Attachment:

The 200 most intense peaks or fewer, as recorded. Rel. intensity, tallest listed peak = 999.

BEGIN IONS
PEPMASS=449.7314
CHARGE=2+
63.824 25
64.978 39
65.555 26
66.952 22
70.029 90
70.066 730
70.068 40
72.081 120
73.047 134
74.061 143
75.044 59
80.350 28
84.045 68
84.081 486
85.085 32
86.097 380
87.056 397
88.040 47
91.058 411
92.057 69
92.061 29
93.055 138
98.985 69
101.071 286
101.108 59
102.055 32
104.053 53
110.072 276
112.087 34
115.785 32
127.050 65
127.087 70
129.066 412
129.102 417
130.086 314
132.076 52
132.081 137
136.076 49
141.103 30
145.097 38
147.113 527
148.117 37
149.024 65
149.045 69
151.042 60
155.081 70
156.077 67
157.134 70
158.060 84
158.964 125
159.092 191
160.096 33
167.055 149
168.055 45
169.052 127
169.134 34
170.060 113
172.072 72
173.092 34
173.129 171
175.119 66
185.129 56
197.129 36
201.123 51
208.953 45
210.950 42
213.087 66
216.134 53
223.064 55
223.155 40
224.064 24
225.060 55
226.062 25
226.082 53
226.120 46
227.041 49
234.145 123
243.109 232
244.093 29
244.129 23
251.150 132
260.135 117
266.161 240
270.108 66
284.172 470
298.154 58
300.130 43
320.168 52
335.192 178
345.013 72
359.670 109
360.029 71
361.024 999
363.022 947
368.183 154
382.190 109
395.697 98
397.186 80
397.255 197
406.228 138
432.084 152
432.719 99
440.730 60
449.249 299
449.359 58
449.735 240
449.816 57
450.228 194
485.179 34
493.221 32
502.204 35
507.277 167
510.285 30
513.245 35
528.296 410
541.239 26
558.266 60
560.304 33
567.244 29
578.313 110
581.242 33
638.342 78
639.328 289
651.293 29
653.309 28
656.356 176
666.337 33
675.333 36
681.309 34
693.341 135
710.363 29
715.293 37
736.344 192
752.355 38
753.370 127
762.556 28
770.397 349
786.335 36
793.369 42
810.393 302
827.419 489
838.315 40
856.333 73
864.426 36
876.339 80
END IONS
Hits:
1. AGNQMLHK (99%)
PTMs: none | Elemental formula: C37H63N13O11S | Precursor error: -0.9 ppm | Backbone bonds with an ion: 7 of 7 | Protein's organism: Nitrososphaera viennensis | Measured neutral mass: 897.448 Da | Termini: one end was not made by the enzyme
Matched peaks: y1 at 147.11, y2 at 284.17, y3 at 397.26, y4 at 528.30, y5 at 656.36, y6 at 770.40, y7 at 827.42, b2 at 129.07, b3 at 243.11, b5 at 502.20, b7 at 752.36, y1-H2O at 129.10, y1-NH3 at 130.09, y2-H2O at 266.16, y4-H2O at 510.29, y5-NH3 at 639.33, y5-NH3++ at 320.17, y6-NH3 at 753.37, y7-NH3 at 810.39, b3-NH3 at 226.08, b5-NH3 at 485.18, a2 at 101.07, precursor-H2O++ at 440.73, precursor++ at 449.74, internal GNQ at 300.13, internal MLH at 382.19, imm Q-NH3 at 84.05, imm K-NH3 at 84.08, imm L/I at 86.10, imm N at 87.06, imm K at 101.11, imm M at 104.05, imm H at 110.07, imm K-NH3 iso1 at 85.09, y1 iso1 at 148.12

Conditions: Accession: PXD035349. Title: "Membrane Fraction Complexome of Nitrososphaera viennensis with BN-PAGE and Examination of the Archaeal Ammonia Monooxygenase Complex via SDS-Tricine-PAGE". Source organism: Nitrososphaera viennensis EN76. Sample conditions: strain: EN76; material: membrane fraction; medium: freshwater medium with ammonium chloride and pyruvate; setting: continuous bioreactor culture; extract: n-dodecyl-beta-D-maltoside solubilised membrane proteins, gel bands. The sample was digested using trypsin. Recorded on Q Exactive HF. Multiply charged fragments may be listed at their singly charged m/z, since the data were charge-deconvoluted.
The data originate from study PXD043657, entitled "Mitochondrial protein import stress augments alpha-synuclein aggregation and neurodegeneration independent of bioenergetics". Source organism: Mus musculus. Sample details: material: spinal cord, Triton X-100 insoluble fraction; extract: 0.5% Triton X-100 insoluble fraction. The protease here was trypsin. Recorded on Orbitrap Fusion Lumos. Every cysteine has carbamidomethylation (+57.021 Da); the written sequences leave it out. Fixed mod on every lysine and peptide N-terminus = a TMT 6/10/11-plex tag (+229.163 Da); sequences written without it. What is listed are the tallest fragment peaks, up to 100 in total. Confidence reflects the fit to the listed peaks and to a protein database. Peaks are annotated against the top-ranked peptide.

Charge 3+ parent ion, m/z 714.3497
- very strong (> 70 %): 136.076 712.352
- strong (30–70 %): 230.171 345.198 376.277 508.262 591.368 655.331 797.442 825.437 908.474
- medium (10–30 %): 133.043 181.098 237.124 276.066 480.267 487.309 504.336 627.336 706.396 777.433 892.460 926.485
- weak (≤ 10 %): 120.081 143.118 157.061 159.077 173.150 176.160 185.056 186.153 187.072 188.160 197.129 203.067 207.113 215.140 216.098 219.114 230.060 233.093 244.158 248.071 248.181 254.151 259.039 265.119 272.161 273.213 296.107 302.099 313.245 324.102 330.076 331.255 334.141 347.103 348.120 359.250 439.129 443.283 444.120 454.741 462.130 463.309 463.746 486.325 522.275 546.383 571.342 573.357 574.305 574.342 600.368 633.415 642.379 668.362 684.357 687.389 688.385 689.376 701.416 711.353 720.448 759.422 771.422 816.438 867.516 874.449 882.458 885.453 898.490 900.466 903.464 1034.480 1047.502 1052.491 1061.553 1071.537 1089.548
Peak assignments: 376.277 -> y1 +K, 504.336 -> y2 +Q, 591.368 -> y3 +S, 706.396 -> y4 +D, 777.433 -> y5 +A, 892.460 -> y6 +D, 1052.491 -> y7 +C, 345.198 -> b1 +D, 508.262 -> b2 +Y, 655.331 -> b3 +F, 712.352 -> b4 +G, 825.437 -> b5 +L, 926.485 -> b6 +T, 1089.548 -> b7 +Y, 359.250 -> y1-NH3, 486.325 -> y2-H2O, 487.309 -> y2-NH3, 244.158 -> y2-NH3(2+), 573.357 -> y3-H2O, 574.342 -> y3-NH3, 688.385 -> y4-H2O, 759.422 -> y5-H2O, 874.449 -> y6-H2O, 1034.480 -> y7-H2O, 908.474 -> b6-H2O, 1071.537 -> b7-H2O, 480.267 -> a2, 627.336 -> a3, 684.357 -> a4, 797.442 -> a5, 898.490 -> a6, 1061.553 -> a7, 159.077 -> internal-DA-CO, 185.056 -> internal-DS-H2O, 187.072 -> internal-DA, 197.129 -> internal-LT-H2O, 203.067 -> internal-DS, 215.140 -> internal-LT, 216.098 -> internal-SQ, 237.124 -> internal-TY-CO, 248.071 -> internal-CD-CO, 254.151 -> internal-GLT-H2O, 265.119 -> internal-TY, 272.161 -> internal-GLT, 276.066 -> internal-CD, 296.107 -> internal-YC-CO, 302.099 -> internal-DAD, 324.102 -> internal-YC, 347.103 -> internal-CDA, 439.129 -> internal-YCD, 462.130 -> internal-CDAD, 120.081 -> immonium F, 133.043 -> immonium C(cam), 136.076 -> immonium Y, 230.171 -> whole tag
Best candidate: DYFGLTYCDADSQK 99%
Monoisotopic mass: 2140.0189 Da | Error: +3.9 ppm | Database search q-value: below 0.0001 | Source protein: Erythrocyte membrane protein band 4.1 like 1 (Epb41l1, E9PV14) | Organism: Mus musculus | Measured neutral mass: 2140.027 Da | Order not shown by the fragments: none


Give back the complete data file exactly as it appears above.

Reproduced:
The 200 most intense peaks or fewer, as recorded. Rel. intensity, tallest listed peak = 999.

BEGIN IONS
PEPMASS=449.7314
CHARGE=2+
63.824 25
64.978 39
65.555 26
66.952 22
70.029 90
70.066 730
70.068 40
72.081 120
73.047 134
74.061 143
75.044 59
80.350 28
84.045 68
84.081 486
85.085 32
86.097 380
87.056 397
88.040 47
91.058 411
92.057 69
92.061 29
93.055 138
98.985 69
101.071 286
101.108 59
102.055 32
104.053 53
110.072 276
112.087 34
115.785 32
127.050 65
127.087 70
129.066 412
129.102 417
130.086 314
132.076 52
132.081 137
136.076 49
141.103 30
145.097 38
147.113 527
148.117 37
149.024 65
149.045 69
151.042 60
155.081 70
156.077 67
157.134 70
158.060 84
158.964 125
159.092 191
160.096 33
167.055 149
168.055 45
169.052 127
169.134 34
170.060 113
172.072 72
173.092 34
173.129 171
175.119 66
185.129 56
197.129 36
201.123 51
208.953 45
210.950 42
213.087 66
216.134 53
223.064 55
223.155 40
224.064 24
225.060 55
226.062 25
226.082 53
226.120 46
227.041 49
234.145 123
243.109 232
244.093 29
244.129 23
251.150 132
260.135 117
266.161 240
270.108 66
284.172 470
298.154 58
300.130 43
320.168 52
335.192 178
345.013 72
359.670 109
360.029 71
361.024 999
363.022 947
368.183 154
382.190 109
395.697 98
397.186 80
397.255 197
406.228 138
432.084 152
432.719 99
440.730 60
449.249 299
449.359 58
449.735 240
449.816 57
450.228 194
485.179 34
493.221 32
502.204 35
507.277 167
510.285 30
513.245 35
528.296 410
541.239 26
558.266 60
560.304 33
567.244 29
578.313 110
581.242 33
638.342 78
639.328 289
651.293 29
653.309 28
656.356 176
666.337 33
675.333 36
681.309 34
693.341 135
710.363 29
715.293 37
736.344 192
752.355 38
753.370 127
762.556 28
770.397 349
786.335 36
793.369 42
810.393 302
827.419 489
838.315 40
856.333 73
864.426 36
876.339 80
END IONS
Hits:
1. AGNQMLHK (99%)
PTMs: none | Elemental formula: C37H63N13O11S | Precursor error: -0.9 ppm | Backbone bonds with an ion: 7 of 7 | Protein's organism: Nitrososphaera viennensis | Measured neutral mass: 897.448 Da | Termini: one end was not made by the enzyme
Matched peaks: y1 at 147.11, y2 at 284.17, y3 at 397.26, y4 at 528.30, y5 at 656.36, y6 at 770.40, y7 at 827.42, b2 at 129.07, b3 at 243.11, b5 at 502.20, b7 at 752.36, y1-H2O at 129.10, y1-NH3 at 130.09, y2-H2O at 266.16, y4-H2O at 510.29, y5-NH3 at 639.33, y5-NH3++ at 320.17, y6-NH3 at 753.37, y7-NH3 at 810.39, b3-NH3 at 226.08, b5-NH3 at 485.18, a2 at 101.07, precursor-H2O++ at 440.73, precursor++ at 449.74, internal GNQ at 300.13, internal MLH at 382.19, imm Q-NH3 at 84.05, imm K-NH3 at 84.08, imm L/I at 86.10, imm N at 87.06, imm K at 101.11, imm M at 104.05, imm H at 110.07, imm K-NH3 iso1 at 85.09, y1 iso1 at 148.12

Conditions: Accession: PXD035349. Title: "Membrane Fraction Complexome of Nitrososphaera viennensis with BN-PAGE and Examination of the Archaeal Ammonia Monooxygenase Complex via SDS-Tricine-PAGE". Source organism: Nitrososphaera viennensis EN76. Sample conditions: strain: EN76; material: membrane fraction; medium: freshwater medium with ammonium chloride and pyruvate; setting: continuous bioreactor culture; extract: n-dodecyl-beta-D-maltoside solubilised membrane proteins, gel bands. The sample was digested using trypsin. Recorded on Q Exactive HF. Multiply charged fragments may be listed at their singly charged m/z, since the data were charge-deconvoluted.
The data originate from study PXD043657, entitled "Mitochondrial protein import stress augments alpha-synuclein aggregation and neurodegeneration independent of bioenergetics". Source organism: Mus musculus. Sample details: material: spinal cord, Triton X-100 insoluble fraction; extract: 0.5% Triton X-100 insoluble fraction. The protease here was trypsin. Recorded on Orbitrap Fusion Lumos. Every cysteine has carbamidomethylation (+57.021 Da); the written sequences leave it out. Fixed mod on every lysine and peptide N-terminus = a TMT 6/10/11-plex tag (+229.163 Da); sequences written without it. What is listed are the tallest fragment peaks, up to 100 in total. Confidence reflects the fit to the listed peaks and to a protein database. Peaks are annotated against the top-ranked peptide.

Charge 3+ parent ion, m/z 714.3497
- very strong (> 70 %): 136.076 712.352
- strong (30–70 %): 230.171 345.198 376.277 508.262 591.368 655.331 797.442 825.437 908.474
- medium (10–30 %): 133.043 181.098 237.124 276.066 480.267 487.309 504.336 627.336 706.396 777.433 892.460 926.485
- weak (≤ 10 %): 120.081 143.118 157.061 159.077 173.150 176.160 185.056 186.153 187.072 188.160 197.129 203.067 207.113 215.140 216.098 219.114 230.060 233.093 244.158 248.071 248.181 254.151 259.039 265.119 272.161 273.213 296.107 302.099 313.245 324.102 330.076 331.255 334.141 347.103 348.120 359.250 439.129 443.283 444.120 454.741 462.130 463.309 463.746 486.325 522.275 546.383 571.342 573.357 574.305 574.342 600.368 633.415 642.379 668.362 684.357 687.389 688.385 689.376 701.416 711.353 720.448 759.422 771.422 816.438 867.516 874.449 882.458 885.453 898.490 900.466 903.464 1034.480 1047.502 1052.491 1061.553 1071.537 1089.548
Peak assignments: 376.277 -> y1 +K, 504.336 -> y2 +Q, 591.368 -> y3 +S, 706.396 -> y4 +D, 777.433 -> y5 +A, 892.460 -> y6 +D, 1052.491 -> y7 +C, 345.198 -> b1 +D, 508.262 -> b2 +Y, 655.331 -> b3 +F, 712.352 -> b4 +G, 825.437 -> b5 +L, 926.485 -> b6 +T, 1089.548 -> b7 +Y, 359.250 -> y1-NH3, 486.325 -> y2-H2O, 487.309 -> y2-NH3, 244.158 -> y2-NH3(2+), 573.357 -> y3-H2O, 574.342 -> y3-NH3, 688.385 -> y4-H2O, 759.422 -> y5-H2O, 874.449 -> y6-H2O, 1034.480 -> y7-H2O, 908.474 -> b6-H2O, 1071.537 -> b7-H2O, 480.267 -> a2, 627.336 -> a3, 684.357 -> a4, 797.442 -> a5, 898.490 -> a6, 1061.553 -> a7, 159.077 -> internal-DA-CO, 185.056 -> internal-DS-H2O, 187.072 -> internal-DA, 197.129 -> internal-LT-H2O, 203.067 -> internal-DS, 215.140 -> internal-LT, 216.098 -> internal-SQ, 237.124 -> internal-TY-CO, 248.071 -> internal-CD-CO, 254.151 -> internal-GLT-H2O, 265.119 -> internal-TY, 272.161 -> internal-GLT, 276.066 -> internal-CD, 296.107 -> internal-YC-CO, 302.099 -> internal-DAD, 324.102 -> internal-YC, 347.103 -> internal-CDA, 439.129 -> internal-YCD, 462.130 -> internal-CDAD, 120.081 -> immonium F, 133.043 -> immonium C(cam), 136.076 -> immonium Y, 230.171 -> whole tag
Best candidate: DYFGLTYCDADSQK 99%
Monoisotopic mass: 2140.0189 Da | Error: +3.9 ppm | Database search q-value: below 0.0001 | Source protein: Erythrocyte membrane protein band 4.1 like 1 (Epb41l1, E9PV14) | Organism: Mus musculus | Measured neutral mass: 2140.027 Da | Order not shown by the fragments: none